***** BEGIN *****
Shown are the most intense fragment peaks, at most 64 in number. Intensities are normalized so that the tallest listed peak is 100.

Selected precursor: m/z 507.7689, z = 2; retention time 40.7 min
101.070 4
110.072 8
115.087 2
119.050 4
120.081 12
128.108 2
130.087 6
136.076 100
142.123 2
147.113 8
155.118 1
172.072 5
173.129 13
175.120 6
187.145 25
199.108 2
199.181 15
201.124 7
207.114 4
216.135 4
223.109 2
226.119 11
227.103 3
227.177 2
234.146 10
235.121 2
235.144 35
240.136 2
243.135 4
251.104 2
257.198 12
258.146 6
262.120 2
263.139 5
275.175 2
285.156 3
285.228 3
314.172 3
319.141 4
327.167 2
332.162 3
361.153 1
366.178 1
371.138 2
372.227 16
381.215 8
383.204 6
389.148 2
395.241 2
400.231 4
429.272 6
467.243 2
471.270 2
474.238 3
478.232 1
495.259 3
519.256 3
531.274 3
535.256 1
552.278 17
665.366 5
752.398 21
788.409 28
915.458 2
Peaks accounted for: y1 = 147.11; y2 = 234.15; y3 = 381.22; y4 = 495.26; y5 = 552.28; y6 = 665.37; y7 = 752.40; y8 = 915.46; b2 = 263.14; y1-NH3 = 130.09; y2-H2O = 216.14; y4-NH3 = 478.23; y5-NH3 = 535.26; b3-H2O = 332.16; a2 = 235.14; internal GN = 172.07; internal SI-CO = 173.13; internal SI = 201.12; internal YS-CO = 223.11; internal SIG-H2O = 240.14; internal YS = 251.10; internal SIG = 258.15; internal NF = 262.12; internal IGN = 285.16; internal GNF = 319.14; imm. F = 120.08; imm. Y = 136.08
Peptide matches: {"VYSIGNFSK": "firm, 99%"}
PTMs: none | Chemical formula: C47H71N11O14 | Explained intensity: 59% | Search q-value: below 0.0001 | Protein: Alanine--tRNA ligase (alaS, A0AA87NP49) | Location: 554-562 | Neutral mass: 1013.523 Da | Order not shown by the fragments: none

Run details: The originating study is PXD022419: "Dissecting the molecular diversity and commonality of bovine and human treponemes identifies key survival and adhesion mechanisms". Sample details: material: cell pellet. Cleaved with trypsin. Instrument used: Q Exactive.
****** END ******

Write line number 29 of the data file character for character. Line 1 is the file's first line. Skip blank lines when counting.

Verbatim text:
235.144 35